Thursday, July 7, 2005

Terror strikes London

When the first bits the news of today's explosions began trickling in in the afternoon, I couldn't help exclaiming: It was long coming. Britain was nowhere even near the hit-list of al-Qaida until Tony Blair in such a servile, unabashed manner followed George Bush in the War on Terror. So much so that Britain almost became another state of the US.

Not that Bush's War on Terror wasn't worth supporting. In fact, the whole world rallied around him after 9/11. But it is the manner in which Bush and Blair conducted that war that led to the erosion of most of the support.

Britain is no stranger to terrorism, unlike the US. For nearly a century it has lived with the violence unleashed by Irish terrorists. Lord Mountbatten was one of the famous victims of that terrorism, and Margret Thatcher narrowly escaped. Post-Thatcher, Britain learnt to negotiate with the terrorists without losing face, worked out landmark agreements, and today Irish terrorism is history.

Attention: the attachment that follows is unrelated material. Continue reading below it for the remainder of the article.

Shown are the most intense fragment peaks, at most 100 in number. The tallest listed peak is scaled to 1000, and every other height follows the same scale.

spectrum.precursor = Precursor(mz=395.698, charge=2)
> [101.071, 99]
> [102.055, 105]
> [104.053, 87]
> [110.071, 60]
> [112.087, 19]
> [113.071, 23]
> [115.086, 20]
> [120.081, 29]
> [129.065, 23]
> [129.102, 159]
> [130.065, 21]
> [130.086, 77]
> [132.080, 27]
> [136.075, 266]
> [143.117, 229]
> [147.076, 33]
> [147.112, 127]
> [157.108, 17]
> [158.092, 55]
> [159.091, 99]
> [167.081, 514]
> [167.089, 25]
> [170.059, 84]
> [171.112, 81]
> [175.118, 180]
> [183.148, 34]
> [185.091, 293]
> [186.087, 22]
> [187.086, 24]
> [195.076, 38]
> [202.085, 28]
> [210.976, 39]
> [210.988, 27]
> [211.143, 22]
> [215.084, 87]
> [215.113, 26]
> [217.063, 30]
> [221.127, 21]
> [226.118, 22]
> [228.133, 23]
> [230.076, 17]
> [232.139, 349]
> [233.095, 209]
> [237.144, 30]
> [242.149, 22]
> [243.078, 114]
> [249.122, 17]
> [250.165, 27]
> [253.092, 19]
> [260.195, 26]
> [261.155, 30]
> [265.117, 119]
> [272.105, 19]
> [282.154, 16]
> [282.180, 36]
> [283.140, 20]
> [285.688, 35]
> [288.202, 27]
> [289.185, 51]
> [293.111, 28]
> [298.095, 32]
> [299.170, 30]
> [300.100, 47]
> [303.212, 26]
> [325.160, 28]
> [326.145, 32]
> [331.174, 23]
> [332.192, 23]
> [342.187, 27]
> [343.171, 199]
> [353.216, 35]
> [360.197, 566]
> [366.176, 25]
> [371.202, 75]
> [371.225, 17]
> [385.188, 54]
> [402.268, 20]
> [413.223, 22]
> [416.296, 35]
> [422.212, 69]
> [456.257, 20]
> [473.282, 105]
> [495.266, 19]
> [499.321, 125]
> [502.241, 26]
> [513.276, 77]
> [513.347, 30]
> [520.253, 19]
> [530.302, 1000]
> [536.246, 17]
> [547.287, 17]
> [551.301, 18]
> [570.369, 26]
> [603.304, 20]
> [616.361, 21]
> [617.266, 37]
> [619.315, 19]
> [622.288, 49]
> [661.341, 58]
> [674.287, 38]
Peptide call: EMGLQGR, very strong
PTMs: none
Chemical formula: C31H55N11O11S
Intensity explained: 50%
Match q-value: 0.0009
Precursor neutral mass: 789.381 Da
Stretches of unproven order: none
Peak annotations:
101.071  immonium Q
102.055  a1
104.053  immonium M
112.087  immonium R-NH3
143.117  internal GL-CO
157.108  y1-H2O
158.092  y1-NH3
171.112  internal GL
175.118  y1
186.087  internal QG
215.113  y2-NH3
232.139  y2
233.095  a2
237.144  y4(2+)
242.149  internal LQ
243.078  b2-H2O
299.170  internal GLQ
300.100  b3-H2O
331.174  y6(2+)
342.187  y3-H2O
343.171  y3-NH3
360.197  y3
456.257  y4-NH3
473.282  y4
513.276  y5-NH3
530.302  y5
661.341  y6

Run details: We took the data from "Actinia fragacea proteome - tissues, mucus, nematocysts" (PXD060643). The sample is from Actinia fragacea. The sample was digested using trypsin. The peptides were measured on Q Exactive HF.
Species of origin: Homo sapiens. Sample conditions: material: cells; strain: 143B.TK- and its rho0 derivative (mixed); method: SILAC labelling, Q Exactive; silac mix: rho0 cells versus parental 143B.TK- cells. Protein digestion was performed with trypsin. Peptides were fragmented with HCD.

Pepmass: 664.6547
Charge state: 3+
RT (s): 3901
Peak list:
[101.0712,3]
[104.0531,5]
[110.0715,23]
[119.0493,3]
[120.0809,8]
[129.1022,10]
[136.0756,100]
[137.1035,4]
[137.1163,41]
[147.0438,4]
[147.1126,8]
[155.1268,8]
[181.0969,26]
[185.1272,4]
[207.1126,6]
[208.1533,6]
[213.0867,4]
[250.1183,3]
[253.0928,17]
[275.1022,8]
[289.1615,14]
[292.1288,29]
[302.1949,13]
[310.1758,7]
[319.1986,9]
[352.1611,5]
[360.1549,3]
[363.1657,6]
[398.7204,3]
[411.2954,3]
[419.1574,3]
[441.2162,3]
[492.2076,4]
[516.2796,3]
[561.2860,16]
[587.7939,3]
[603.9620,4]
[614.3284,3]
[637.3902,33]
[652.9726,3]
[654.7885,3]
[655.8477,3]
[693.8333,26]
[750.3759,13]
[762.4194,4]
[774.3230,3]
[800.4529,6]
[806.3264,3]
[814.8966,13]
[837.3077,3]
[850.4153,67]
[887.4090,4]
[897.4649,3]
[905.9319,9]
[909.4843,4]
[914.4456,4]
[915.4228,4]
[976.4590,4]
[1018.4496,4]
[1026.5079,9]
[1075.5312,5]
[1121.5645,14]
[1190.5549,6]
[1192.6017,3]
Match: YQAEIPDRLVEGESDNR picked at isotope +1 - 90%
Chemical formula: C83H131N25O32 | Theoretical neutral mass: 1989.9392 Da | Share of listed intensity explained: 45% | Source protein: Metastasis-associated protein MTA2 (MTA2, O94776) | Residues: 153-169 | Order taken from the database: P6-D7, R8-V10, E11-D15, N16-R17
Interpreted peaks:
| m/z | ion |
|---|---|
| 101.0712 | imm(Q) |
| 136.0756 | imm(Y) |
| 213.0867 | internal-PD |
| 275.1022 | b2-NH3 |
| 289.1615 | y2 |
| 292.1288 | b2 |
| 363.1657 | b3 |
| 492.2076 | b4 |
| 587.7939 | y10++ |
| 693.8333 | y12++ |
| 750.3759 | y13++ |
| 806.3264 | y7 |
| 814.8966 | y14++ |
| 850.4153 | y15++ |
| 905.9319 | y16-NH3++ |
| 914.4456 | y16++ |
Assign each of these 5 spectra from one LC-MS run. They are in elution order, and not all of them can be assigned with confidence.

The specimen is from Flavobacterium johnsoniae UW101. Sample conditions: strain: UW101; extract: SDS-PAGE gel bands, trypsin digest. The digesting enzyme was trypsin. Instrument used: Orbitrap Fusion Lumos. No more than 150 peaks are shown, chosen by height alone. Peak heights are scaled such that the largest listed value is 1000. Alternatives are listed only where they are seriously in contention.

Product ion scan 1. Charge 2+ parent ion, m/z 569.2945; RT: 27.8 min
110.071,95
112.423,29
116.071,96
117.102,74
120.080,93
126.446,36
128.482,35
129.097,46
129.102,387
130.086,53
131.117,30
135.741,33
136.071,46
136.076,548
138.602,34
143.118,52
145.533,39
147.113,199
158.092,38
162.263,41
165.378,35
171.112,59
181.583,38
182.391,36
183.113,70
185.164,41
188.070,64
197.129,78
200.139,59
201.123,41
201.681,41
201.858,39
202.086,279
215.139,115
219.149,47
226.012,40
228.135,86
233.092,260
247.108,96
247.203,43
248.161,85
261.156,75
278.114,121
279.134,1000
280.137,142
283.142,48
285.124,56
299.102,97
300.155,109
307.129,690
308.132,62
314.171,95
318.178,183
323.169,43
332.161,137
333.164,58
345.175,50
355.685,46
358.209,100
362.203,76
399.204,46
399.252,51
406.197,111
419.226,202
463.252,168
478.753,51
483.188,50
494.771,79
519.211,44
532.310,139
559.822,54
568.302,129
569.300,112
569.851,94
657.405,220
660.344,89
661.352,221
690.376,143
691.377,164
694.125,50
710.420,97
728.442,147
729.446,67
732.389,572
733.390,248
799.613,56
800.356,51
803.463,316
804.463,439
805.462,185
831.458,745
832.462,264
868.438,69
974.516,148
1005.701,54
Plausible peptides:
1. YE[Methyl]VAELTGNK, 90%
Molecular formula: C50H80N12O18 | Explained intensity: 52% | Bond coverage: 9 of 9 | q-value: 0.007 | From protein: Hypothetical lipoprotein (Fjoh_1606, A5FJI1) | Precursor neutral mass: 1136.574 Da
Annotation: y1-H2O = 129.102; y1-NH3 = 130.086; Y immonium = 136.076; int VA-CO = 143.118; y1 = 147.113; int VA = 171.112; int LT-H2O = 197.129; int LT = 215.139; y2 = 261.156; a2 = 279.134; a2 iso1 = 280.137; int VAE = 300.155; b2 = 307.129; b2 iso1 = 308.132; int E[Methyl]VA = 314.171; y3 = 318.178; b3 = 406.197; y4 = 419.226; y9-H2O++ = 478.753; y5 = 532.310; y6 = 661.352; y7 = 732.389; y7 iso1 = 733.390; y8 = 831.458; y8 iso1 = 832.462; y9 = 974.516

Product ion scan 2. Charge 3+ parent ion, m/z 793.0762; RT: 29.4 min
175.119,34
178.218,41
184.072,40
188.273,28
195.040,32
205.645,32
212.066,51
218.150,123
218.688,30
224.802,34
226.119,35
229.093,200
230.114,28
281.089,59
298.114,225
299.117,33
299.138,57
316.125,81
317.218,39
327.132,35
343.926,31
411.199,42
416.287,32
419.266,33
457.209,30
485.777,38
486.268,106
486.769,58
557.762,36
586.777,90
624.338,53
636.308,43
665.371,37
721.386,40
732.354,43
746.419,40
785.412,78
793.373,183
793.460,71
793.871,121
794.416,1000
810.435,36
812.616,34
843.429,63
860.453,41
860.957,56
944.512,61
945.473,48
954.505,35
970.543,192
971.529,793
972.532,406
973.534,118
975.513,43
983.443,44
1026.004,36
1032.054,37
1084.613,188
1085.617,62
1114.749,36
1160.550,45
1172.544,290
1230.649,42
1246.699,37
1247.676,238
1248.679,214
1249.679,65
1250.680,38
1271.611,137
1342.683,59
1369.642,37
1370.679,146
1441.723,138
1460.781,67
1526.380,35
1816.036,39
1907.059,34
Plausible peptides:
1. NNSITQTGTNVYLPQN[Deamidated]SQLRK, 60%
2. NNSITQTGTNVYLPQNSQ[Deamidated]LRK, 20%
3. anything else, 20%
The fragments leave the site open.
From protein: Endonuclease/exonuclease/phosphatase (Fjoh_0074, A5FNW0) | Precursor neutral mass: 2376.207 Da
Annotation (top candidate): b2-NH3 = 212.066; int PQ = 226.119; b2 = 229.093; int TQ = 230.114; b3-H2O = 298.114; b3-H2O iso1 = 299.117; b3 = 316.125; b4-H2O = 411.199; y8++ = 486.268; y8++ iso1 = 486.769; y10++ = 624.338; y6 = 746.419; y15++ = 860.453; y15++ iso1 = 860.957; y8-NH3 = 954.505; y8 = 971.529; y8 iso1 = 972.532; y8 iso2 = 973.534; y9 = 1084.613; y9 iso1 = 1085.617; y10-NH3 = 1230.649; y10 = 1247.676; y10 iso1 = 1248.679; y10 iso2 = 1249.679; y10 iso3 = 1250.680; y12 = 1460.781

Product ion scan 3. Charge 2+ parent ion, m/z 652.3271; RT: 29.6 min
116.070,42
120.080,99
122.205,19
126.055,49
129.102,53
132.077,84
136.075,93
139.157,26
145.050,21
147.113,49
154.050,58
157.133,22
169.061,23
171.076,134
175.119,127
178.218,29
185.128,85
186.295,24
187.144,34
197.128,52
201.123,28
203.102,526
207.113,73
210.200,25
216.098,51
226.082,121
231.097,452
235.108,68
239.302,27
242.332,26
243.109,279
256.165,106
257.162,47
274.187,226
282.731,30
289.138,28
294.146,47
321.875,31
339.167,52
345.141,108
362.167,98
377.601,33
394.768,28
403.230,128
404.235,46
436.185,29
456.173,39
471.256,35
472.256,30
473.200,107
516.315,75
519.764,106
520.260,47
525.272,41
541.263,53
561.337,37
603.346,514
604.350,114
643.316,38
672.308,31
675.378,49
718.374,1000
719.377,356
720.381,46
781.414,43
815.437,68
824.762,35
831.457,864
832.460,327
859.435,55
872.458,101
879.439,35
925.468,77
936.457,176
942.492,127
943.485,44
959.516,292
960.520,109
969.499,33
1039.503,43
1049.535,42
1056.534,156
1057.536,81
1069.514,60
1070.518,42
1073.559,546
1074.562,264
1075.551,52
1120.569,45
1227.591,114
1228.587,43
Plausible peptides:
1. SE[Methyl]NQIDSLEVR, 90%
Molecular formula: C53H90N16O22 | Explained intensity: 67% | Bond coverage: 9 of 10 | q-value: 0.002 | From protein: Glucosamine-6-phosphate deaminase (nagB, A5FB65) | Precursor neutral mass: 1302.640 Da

When Britain could successfully put the Irish terrorists behind them, I never understood why Blair had to commit this suicidal act of backing Bush. By aping Bush (of all people) Blair virtually invited al-Qaida's terrorism to Britain, just when they Britain had put terror behind them. Whatever stand Bush and Blair take, their lives are never under threat, since they are amply protected. It's the common people on the street who always take the brunt.

India too, like Britain, has suffered terrorism. Since 9/11, terrorism is a global problem, since on that day America was hit. The explosions also show that the war isn't over. The way the terrorists are waging war, theresn't any indication that it will end in the near future either.

We have travelled in the wrong direction so much, I don't know which is the safe way out.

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